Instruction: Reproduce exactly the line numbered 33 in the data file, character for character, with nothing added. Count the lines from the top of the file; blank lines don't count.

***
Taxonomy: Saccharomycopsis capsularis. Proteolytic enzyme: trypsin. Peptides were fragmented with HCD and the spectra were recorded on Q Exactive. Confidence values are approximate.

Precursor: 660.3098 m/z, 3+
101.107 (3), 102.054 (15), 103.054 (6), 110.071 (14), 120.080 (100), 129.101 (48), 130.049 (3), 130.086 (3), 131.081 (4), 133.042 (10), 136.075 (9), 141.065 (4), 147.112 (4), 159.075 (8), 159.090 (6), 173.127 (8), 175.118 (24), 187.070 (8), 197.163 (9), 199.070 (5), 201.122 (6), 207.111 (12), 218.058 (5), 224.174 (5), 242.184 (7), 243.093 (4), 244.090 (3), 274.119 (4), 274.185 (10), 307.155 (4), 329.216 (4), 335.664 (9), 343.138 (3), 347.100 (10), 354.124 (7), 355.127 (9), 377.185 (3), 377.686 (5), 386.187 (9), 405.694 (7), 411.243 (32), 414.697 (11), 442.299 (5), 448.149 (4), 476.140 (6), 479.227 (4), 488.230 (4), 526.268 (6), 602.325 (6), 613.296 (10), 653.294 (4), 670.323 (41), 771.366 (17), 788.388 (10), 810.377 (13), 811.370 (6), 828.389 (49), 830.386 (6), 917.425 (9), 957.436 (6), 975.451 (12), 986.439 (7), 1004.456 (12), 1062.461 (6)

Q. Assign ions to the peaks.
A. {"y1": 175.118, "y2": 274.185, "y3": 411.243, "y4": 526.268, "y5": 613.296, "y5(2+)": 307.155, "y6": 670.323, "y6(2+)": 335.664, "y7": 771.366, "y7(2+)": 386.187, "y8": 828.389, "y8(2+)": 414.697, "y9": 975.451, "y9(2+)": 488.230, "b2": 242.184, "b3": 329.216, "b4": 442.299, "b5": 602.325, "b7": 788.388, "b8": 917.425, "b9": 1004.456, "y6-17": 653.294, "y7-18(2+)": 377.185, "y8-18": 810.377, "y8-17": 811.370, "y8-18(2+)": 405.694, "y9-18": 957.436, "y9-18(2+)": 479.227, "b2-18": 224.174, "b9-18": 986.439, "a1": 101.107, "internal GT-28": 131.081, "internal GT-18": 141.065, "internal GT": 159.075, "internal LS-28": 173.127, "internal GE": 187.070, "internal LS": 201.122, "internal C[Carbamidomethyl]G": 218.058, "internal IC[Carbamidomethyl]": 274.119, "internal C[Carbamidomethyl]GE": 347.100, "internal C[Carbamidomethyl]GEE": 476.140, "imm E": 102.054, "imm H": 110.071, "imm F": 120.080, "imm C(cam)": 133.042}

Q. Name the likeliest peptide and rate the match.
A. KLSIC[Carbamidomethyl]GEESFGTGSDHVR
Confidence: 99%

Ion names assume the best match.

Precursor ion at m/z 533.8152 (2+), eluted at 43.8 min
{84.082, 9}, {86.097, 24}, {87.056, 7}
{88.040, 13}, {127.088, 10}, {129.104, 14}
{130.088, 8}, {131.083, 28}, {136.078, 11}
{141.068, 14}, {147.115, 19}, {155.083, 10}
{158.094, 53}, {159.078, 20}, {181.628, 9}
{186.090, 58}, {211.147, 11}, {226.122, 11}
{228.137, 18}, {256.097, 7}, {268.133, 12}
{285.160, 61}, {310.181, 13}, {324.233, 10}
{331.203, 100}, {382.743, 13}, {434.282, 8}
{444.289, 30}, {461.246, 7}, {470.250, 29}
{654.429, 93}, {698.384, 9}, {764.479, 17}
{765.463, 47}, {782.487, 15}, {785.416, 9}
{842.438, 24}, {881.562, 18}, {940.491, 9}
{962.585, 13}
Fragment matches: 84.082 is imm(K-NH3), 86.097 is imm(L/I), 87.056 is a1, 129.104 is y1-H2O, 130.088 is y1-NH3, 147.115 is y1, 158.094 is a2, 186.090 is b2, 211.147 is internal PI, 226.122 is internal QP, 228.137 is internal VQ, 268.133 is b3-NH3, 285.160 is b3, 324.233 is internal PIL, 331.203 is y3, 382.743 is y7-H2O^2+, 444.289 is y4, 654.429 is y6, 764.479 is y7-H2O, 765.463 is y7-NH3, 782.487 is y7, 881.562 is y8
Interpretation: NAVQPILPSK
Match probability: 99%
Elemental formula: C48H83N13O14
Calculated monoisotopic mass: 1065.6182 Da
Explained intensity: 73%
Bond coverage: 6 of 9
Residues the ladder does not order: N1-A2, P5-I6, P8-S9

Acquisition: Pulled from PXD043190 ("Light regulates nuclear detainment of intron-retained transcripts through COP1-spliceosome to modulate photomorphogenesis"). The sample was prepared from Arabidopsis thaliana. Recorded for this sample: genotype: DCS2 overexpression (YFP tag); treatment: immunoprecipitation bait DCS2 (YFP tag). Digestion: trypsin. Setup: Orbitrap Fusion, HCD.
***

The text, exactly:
Acquisition: Pulled from PXD043190 ("Light regulates nuclear detainment of intron-retained transcripts through COP1-spliceosome to modulate photomorphogenesis"). The sample was prepared from Arabidopsis thaliana. Recorded for this sample: genotype: DCS2 overexpression (YFP tag); treatment: immunoprecipitation bait DCS2 (YFP tag). Digestion: trypsin. Setup: Orbitrap Fusion, HCD.